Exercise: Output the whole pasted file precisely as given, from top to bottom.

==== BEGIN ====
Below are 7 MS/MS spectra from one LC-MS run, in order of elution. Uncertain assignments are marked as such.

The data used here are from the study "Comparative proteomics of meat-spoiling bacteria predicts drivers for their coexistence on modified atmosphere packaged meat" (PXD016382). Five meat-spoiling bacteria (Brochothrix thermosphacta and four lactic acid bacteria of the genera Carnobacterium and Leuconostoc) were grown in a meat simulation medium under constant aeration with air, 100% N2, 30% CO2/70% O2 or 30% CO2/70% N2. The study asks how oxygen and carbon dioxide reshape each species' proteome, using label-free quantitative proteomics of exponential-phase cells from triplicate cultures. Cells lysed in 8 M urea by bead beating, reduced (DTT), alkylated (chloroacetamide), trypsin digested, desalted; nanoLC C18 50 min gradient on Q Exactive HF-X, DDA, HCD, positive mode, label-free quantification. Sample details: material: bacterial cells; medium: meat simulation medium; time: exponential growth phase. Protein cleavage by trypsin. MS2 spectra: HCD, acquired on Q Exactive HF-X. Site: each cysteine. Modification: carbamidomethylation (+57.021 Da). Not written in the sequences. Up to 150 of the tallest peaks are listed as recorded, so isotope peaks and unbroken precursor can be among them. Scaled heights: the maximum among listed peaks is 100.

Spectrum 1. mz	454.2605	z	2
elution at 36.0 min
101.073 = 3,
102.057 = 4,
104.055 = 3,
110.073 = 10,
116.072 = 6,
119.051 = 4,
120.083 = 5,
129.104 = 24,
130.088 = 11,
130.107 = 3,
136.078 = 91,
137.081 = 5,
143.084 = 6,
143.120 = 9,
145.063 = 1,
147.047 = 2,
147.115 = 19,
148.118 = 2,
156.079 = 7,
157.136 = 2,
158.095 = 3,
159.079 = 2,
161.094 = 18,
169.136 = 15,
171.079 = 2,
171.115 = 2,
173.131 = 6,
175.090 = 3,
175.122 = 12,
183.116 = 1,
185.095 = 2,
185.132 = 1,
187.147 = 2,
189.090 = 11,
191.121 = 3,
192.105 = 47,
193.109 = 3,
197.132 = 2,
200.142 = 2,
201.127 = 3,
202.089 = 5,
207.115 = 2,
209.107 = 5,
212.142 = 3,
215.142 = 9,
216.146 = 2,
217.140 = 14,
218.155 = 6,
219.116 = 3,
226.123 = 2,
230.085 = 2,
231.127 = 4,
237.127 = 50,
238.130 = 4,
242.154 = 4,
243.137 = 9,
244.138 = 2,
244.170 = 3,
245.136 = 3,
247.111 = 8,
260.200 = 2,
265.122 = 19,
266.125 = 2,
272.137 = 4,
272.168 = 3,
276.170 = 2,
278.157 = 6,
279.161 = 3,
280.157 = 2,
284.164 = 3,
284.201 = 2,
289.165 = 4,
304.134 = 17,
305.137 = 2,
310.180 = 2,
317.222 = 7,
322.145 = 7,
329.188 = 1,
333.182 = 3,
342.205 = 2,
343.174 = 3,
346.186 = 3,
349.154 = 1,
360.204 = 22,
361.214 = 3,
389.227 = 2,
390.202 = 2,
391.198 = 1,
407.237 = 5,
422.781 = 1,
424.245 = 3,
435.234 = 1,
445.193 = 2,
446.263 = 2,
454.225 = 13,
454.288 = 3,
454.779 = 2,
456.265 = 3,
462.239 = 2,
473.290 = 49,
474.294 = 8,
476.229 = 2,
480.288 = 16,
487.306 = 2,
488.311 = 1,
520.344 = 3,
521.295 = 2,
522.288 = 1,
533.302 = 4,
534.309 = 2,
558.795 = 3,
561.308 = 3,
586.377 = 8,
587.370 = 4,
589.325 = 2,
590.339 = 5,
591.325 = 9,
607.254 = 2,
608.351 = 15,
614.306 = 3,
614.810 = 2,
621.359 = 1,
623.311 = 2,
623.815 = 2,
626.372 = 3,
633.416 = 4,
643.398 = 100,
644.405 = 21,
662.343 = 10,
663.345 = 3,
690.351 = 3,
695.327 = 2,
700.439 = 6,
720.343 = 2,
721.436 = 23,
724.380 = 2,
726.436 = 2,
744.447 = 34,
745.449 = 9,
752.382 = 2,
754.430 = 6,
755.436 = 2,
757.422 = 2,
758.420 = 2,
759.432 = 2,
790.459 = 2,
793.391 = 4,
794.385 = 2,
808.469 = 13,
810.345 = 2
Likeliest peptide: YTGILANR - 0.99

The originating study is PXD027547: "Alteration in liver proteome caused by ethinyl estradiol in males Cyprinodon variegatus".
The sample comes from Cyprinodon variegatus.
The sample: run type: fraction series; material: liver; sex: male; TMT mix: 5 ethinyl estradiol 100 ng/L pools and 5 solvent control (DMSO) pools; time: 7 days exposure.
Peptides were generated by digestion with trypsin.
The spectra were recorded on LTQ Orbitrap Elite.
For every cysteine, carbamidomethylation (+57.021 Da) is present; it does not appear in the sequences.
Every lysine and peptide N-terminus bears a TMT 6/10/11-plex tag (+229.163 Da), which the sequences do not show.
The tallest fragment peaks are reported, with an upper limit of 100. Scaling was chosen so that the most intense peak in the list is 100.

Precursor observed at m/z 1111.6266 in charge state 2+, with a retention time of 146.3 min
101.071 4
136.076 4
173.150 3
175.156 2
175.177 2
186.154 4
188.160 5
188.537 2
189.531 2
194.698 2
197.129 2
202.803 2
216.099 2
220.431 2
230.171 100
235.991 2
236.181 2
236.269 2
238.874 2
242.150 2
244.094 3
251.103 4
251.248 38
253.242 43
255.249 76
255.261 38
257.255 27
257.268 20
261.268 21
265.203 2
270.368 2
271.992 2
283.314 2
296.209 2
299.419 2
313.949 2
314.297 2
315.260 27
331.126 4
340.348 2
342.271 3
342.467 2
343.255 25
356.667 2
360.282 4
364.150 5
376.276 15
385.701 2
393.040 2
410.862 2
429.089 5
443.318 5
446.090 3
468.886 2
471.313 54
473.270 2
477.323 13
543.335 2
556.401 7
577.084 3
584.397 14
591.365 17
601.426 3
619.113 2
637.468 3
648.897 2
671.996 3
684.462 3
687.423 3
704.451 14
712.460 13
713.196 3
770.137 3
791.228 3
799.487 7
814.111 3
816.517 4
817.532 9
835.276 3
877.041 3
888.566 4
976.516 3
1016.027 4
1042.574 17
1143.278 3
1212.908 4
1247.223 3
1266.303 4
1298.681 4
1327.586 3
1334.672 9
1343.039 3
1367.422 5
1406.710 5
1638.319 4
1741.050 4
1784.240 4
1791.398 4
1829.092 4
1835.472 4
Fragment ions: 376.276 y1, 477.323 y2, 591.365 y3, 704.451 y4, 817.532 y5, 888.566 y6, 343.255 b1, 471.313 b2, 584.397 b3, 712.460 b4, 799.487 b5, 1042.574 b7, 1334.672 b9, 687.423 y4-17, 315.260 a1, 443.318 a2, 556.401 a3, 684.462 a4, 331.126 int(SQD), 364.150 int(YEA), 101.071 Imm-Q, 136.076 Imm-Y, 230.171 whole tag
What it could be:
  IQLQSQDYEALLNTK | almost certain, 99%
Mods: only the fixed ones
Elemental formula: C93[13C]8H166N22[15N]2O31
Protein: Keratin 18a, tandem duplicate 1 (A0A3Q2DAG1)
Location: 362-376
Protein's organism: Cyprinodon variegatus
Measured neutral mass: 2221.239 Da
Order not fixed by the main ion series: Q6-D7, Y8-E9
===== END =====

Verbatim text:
Below are 7 MS/MS spectra from one LC-MS run, in order of elution. Uncertain assignments are marked as such.

The data used here are from the study "Comparative proteomics of meat-spoiling bacteria predicts drivers for their coexistence on modified atmosphere packaged meat" (PXD016382). Five meat-spoiling bacteria (Brochothrix thermosphacta and four lactic acid bacteria of the genera Carnobacterium and Leuconostoc) were grown in a meat simulation medium under constant aeration with air, 100% N2, 30% CO2/70% O2 or 30% CO2/70% N2. The study asks how oxygen and carbon dioxide reshape each species' proteome, using label-free quantitative proteomics of exponential-phase cells from triplicate cultures. Cells lysed in 8 M urea by bead beating, reduced (DTT), alkylated (chloroacetamide), trypsin digested, desalted; nanoLC C18 50 min gradient on Q Exactive HF-X, DDA, HCD, positive mode, label-free quantification. Sample details: material: bacterial cells; medium: meat simulation medium; time: exponential growth phase. Protein cleavage by trypsin. MS2 spectra: HCD, acquired on Q Exactive HF-X. Site: each cysteine. Modification: carbamidomethylation (+57.021 Da). Not written in the sequences. Up to 150 of the tallest peaks are listed as recorded, so isotope peaks and unbroken precursor can be among them. Scaled heights: the maximum among listed peaks is 100.

Spectrum 1. mz	454.2605	z	2
elution at 36.0 min
101.073 = 3,
102.057 = 4,
104.055 = 3,
110.073 = 10,
116.072 = 6,
119.051 = 4,
120.083 = 5,
129.104 = 24,
130.088 = 11,
130.107 = 3,
136.078 = 91,
137.081 = 5,
143.084 = 6,
143.120 = 9,
145.063 = 1,
147.047 = 2,
147.115 = 19,
148.118 = 2,
156.079 = 7,
157.136 = 2,
158.095 = 3,
159.079 = 2,
161.094 = 18,
169.136 = 15,
171.079 = 2,
171.115 = 2,
173.131 = 6,
175.090 = 3,
175.122 = 12,
183.116 = 1,
185.095 = 2,
185.132 = 1,
187.147 = 2,
189.090 = 11,
191.121 = 3,
192.105 = 47,
193.109 = 3,
197.132 = 2,
200.142 = 2,
201.127 = 3,
202.089 = 5,
207.115 = 2,
209.107 = 5,
212.142 = 3,
215.142 = 9,
216.146 = 2,
217.140 = 14,
218.155 = 6,
219.116 = 3,
226.123 = 2,
230.085 = 2,
231.127 = 4,
237.127 = 50,
238.130 = 4,
242.154 = 4,
243.137 = 9,
244.138 = 2,
244.170 = 3,
245.136 = 3,
247.111 = 8,
260.200 = 2,
265.122 = 19,
266.125 = 2,
272.137 = 4,
272.168 = 3,
276.170 = 2,
278.157 = 6,
279.161 = 3,
280.157 = 2,
284.164 = 3,
284.201 = 2,
289.165 = 4,
304.134 = 17,
305.137 = 2,
310.180 = 2,
317.222 = 7,
322.145 = 7,
329.188 = 1,
333.182 = 3,
342.205 = 2,
343.174 = 3,
346.186 = 3,
349.154 = 1,
360.204 = 22,
361.214 = 3,
389.227 = 2,
390.202 = 2,
391.198 = 1,
407.237 = 5,
422.781 = 1,
424.245 = 3,
435.234 = 1,
445.193 = 2,
446.263 = 2,
454.225 = 13,
454.288 = 3,
454.779 = 2,
456.265 = 3,
462.239 = 2,
473.290 = 49,
474.294 = 8,
476.229 = 2,
480.288 = 16,
487.306 = 2,
488.311 = 1,
520.344 = 3,
521.295 = 2,
522.288 = 1,
533.302 = 4,
534.309 = 2,
558.795 = 3,
561.308 = 3,
586.377 = 8,
587.370 = 4,
589.325 = 2,
590.339 = 5,
591.325 = 9,
607.254 = 2,
608.351 = 15,
614.306 = 3,
614.810 = 2,
621.359 = 1,
623.311 = 2,
623.815 = 2,
626.372 = 3,
633.416 = 4,
643.398 = 100,
644.405 = 21,
662.343 = 10,
663.345 = 3,
690.351 = 3,
695.327 = 2,
700.439 = 6,
720.343 = 2,
721.436 = 23,
724.380 = 2,
726.436 = 2,
744.447 = 34,
745.449 = 9,
752.382 = 2,
754.430 = 6,
755.436 = 2,
757.422 = 2,
758.420 = 2,
759.432 = 2,
790.459 = 2,
793.391 = 4,
794.385 = 2,
808.469 = 13,
810.345 = 2
Likeliest peptide: YTGILANR - 0.99

The originating study is PXD027547: "Alteration in liver proteome caused by ethinyl estradiol in males Cyprinodon variegatus".
The sample comes from Cyprinodon variegatus.
The sample: run type: fraction series; material: liver; sex: male; TMT mix: 5 ethinyl estradiol 100 ng/L pools and 5 solvent control (DMSO) pools; time: 7 days exposure.
Peptides were generated by digestion with trypsin.
The spectra were recorded on LTQ Orbitrap Elite.
For every cysteine, carbamidomethylation (+57.021 Da) is present; it does not appear in the sequences.
Every lysine and peptide N-terminus bears a TMT 6/10/11-plex tag (+229.163 Da), which the sequences do not show.
The tallest fragment peaks are reported, with an upper limit of 100. Scaling was chosen so that the most intense peak in the list is 100.

Precursor observed at m/z 1111.6266 in charge state 2+, with a retention time of 146.3 min
101.071 4
136.076 4
173.150 3
175.156 2
175.177 2
186.154 4
188.160 5
188.537 2
189.531 2
194.698 2
197.129 2
202.803 2
216.099 2
220.431 2
230.171 100
235.991 2
236.181 2
236.269 2
238.874 2
242.150 2
244.094 3
251.103 4
251.248 38
253.242 43
255.249 76
255.261 38
257.255 27
257.268 20
261.268 21
265.203 2
270.368 2
271.992 2
283.314 2
296.209 2
299.419 2
313.949 2
314.297 2
315.260 27
331.126 4
340.348 2
342.271 3
342.467 2
343.255 25
356.667 2
360.282 4
364.150 5
376.276 15
385.701 2
393.040 2
410.862 2
429.089 5
443.318 5
446.090 3
468.886 2
471.313 54
473.270 2
477.323 13
543.335 2
556.401 7
577.084 3
584.397 14
591.365 17
601.426 3
619.113 2
637.468 3
648.897 2
671.996 3
684.462 3
687.423 3
704.451 14
712.460 13
713.196 3
770.137 3
791.228 3
799.487 7
814.111 3
816.517 4
817.532 9
835.276 3
877.041 3
888.566 4
976.516 3
1016.027 4
1042.574 17
1143.278 3
1212.908 4
1247.223 3
1266.303 4
1298.681 4
1327.586 3
1334.672 9
1343.039 3
1367.422 5
1406.710 5
1638.319 4
1741.050 4
1784.240 4
1791.398 4
1829.092 4
1835.472 4
Fragment ions: 376.276 y1, 477.323 y2, 591.365 y3, 704.451 y4, 817.532 y5, 888.566 y6, 343.255 b1, 471.313 b2, 584.397 b3, 712.460 b4, 799.487 b5, 1042.574 b7, 1334.672 b9, 687.423 y4-17, 315.260 a1, 443.318 a2, 556.401 a3, 684.462 a4, 331.126 int(SQD), 364.150 int(YEA), 101.071 Imm-Q, 136.076 Imm-Y, 230.171 whole tag
What it could be:
  IQLQSQDYEALLNTK | almost certain, 99%
Mods: only the fixed ones
Elemental formula: C93[13C]8H166N22[15N]2O31
Protein: Keratin 18a, tandem duplicate 1 (A0A3Q2DAG1)
Location: 362-376
Protein's organism: Cyprinodon variegatus
Measured neutral mass: 2221.239 Da
Order not fixed by the main ion series: Q6-D7, Y8-E9